Humza Yousaf inherits a party that has forgotten how to lose

Even after years of success at the ballot box, the SNP still hasn’t outgrown the image of itself as a small, underdog movement

March 28, 2023
An uphill struggle: Humza Yousaf addresses SNP members on his election as leader of the party. Image: SST / Alamy Stock Photo
An uphill struggle: Humza Yousaf addresses SNP members on his election as leader of the party. Image: SST / Alamy Stock Photo

In November 2014, Nicola Sturgeon stepped out onto the stage of Glasgow’s Hydro arena in front of 12,000 party members. She was the party’s newly appointed leader, and her stadium gig served to broadcast the SNP’s success in absorbing the vast grassroots, nonpartisan Yes Movement formed during the 2014 independence referendum. By then party membership had already increased five-fold when compared to 2013; within a year it would climb further, to a total of 120,000.

Sturgeon’s reputation as a mature leader, waiting in the wings, had been seeded throughout the final months of the Yes campaign, and was then cemented in the smoothest of handovers from her predecessor, Alex Salmond. Yet, despite appearances, Sturgeon was not going to end up as quite the “continuity candidate” she was initially made out to be.

During Salmond’s years as first minister, from 2007 until 2014, the SNP had maintained a de-facto division of power between party HQ (run since 1999 by Sturgeon’s husband, Peter Murrell) and the first minister’s centre of operations in Bute House. With Sturgeon’s succession, these two sources of legitimacy were slowly fused together.

In the beginning, this fusion looked like it could be a winning strategy. Sturgeon’s firm hand at the wheel of a party-and-government juggernaut exceeded all expectations: the SNP’s general election landslide in 2015 saw 56 of Scotland’s 59 Westminster constituencies return SNP candidates.

But for SNP veterans, the party was now facing the strangest of contradictions. A significant pillar of the SNP’s success in post-devolution Scotland was its adoption of a policy which explicitly held that only a referendum could secure Scottish independence, thus—and somewhat ironically—making the party a safe vote for the constitutionally cautious. In 2003, this policy was controversial enough to provoke a leadership challenge from Bill Wilson, an activist, against John Swinney.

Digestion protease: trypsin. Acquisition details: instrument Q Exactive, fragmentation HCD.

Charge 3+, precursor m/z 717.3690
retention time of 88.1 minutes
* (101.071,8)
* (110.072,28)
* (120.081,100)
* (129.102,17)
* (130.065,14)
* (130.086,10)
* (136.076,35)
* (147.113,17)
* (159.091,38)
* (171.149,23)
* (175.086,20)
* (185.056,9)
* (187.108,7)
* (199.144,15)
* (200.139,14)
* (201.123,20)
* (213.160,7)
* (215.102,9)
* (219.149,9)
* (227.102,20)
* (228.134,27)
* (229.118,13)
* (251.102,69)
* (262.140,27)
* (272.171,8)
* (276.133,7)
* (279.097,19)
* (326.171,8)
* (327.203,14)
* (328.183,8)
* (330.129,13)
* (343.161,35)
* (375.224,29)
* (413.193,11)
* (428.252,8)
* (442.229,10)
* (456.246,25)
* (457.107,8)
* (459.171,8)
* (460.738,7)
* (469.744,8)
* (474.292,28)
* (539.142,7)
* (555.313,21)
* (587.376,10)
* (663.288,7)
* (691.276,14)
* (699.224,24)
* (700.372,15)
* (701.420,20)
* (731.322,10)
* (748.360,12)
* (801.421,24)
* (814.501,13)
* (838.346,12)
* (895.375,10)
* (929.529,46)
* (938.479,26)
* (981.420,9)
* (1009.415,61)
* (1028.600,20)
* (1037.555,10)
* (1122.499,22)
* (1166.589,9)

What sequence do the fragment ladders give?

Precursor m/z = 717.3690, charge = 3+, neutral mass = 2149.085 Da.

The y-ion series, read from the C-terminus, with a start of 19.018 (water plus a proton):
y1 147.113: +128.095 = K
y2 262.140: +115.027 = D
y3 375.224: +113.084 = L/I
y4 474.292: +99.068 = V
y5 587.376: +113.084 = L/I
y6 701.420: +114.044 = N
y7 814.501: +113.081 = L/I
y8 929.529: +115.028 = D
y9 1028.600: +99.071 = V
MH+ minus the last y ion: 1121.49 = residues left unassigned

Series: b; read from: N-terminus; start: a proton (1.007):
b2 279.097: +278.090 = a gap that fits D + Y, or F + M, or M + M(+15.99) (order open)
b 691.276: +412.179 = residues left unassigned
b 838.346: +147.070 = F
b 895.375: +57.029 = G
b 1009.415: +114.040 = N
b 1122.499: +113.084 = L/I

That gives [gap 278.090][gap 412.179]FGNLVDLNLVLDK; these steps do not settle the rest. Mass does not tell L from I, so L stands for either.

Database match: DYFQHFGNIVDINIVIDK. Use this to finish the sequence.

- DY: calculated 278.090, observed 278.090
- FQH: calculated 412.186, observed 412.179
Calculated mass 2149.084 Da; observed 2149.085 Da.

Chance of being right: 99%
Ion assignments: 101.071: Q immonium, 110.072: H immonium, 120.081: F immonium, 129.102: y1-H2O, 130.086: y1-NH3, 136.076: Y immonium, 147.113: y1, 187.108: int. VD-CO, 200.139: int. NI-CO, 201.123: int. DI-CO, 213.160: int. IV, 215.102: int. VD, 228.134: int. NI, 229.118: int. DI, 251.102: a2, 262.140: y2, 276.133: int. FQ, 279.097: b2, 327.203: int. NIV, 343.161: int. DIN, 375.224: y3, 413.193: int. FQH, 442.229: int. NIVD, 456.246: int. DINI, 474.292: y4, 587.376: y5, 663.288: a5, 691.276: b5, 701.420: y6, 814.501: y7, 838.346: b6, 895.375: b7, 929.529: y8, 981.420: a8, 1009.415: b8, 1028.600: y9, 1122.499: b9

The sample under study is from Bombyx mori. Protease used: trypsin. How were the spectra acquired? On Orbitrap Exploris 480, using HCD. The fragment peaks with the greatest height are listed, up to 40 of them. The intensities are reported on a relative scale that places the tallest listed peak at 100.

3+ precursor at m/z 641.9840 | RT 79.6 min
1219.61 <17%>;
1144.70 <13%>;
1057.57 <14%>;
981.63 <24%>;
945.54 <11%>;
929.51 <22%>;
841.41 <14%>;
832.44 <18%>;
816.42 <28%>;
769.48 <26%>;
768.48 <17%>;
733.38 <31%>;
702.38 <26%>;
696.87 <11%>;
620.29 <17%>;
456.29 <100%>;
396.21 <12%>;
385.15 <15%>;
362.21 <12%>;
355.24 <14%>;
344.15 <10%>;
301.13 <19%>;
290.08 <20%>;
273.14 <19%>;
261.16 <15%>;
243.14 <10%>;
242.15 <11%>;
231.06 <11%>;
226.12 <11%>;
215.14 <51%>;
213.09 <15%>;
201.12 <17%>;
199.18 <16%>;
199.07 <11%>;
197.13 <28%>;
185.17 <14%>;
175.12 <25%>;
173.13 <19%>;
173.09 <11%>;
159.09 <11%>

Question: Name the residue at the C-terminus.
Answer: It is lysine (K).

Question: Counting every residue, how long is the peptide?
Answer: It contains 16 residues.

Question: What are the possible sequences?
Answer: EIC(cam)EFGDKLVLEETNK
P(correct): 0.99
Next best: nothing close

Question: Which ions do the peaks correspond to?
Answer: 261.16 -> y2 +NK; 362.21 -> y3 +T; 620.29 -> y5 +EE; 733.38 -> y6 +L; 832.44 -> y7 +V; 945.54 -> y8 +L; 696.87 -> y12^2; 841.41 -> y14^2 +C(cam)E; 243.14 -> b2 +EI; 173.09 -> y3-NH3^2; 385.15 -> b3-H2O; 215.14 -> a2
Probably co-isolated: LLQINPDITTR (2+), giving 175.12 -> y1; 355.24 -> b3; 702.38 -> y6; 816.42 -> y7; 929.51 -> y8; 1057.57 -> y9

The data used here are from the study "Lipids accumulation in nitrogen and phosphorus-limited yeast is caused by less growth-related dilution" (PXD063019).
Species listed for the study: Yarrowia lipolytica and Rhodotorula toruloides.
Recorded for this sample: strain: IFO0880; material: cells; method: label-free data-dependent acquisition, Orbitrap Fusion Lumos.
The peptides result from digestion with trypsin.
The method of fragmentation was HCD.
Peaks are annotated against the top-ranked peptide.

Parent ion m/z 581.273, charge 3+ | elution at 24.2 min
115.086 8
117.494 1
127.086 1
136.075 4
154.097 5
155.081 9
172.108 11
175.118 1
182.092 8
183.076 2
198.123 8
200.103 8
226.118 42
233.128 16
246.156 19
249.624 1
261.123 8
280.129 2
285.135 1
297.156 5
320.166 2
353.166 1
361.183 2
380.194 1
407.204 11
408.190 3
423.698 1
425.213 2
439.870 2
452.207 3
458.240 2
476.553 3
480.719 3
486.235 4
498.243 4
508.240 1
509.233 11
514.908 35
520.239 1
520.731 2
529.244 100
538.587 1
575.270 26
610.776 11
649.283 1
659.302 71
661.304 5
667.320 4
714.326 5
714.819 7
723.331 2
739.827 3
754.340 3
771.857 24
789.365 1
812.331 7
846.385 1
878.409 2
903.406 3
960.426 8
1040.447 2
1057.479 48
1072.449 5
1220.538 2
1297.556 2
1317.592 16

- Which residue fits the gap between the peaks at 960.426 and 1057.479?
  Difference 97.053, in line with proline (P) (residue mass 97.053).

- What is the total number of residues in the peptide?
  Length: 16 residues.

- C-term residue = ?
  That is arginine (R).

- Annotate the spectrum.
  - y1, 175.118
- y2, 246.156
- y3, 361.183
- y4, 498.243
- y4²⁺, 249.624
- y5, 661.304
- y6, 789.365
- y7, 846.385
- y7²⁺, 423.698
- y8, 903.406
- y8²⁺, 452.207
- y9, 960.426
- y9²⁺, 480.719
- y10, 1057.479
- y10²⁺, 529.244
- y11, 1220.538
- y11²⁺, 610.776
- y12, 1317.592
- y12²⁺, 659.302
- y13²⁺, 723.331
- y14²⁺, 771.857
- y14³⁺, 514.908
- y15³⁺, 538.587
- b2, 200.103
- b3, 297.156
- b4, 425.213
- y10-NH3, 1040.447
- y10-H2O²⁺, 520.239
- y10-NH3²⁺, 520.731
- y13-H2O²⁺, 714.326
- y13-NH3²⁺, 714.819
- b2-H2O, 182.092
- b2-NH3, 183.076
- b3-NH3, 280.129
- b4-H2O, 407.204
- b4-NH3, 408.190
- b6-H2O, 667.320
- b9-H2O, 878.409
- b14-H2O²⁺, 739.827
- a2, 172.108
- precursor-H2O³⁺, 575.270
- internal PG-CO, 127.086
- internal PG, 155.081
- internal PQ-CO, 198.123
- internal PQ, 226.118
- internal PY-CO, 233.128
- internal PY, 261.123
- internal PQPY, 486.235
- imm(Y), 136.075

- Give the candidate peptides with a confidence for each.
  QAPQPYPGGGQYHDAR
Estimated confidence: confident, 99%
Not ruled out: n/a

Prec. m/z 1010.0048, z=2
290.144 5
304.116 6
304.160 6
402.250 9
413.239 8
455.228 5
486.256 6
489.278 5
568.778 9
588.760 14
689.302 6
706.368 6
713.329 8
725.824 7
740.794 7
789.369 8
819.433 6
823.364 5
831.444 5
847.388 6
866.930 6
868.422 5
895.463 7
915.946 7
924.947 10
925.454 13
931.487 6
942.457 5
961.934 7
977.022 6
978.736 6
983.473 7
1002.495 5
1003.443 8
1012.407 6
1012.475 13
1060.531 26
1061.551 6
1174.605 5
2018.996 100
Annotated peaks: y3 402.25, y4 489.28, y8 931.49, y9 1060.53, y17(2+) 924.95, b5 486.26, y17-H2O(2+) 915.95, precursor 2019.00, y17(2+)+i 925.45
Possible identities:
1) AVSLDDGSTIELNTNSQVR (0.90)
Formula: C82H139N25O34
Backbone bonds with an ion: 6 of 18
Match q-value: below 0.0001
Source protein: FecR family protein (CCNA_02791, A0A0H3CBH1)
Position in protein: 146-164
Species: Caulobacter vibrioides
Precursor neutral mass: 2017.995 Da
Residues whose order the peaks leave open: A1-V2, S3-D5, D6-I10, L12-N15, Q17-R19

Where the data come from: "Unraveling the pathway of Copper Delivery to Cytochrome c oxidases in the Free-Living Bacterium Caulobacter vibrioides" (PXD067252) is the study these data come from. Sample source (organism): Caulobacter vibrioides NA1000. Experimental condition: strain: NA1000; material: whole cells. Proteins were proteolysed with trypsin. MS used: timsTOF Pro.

Today, the emotional intensity of the 2014 referendum and its long aftermath has obscured the most obvious flaw in this policy, namely that the British government will only allow a referendum in circumstances clearly favourable to its own objectives. Back in the 2010s, David Cameron knew that a majority for independence was virtually impossible to deliver from a base of support of only around 25 per cent.

The failure to navigate this impasse has led to a further contradiction within the post-2014 SNP. On the one hand, the independence referendum was freighted with a politics of hope that promised liberation from a state engaged in the wanton vandalism of austerity. On the other, the referendum was also an explicit failure, bringing with it a deep sense of loss that has never been truly confronted by the cause’s most committed supporters.

To suggest that the 2014 referendum was poorly handled, or that it may even have been a profound strategic error borne of SNP electoral hubris, is, even now, to cast aspersions upon a dearly departed loved one. Almost a decade later, the emotions are still too raw. Humza Yousaf therefore inherits a party that has forgotten how to comprehend loss and defeat.

For Sturgeon’s generation, nationalist politics was defined by decades of disappointment at the ballot box. Even after 16 years of SNP hegemony, the marks left by the party’s time in the wilderness are still visible—the most obvious being the lack of coherent factions within its ranks. Critics tend to leave, or are expelled, and the few backbenchers who develop their own voices tend not to do so on matters of ideological commitment or policy. This unnerving, cadre-level discipline began before Sturgeon’s highly centralised leadership, but continued throughout it. Now, it has stymied the cultivation of a clear successor.

The two serious contenders in the leadership race this time—Humza Yousef and Kate Forbes—were in their thirties, and so the age gap between them and Sturgeon was roughly the same as the gap was between Sturgeon and Salmond. This clearly remains a party which prefers generational transfers of power to the tolerance of rivalry among equals.

Of the many challenges that Yousaf will face, following a narrower leadership victory than many at the top of the party had hoped, the work of revitalising the SNP may be the most significant.

But perhaps Yousaf’s true task will be to reposition the SNP’s wider role in the country’s political landscape. Scotland’s only mass membership party still thinks and acts like a much smaller organisation, lacking the kind of policy networks, intellectual outriders and civic society allies that operate in the slipstream of most UK parties.

Unlike his predecessor, Yousaf will not be undertaking a rockstar-like tour to cement his position. But perhaps Sturgeon’s Hydro gig was a moment of ending rather than beginning: a chance for the grassroots Yes Movement of 2014 to say farewell to the Scotland that it didn’t quite bring into being.

After 16 years of sometimes hollow victories, the next phase of Scotland’s constitutional journey may well be determined by the SNP’s capacity to come to terms with how to lose again—and to lose well.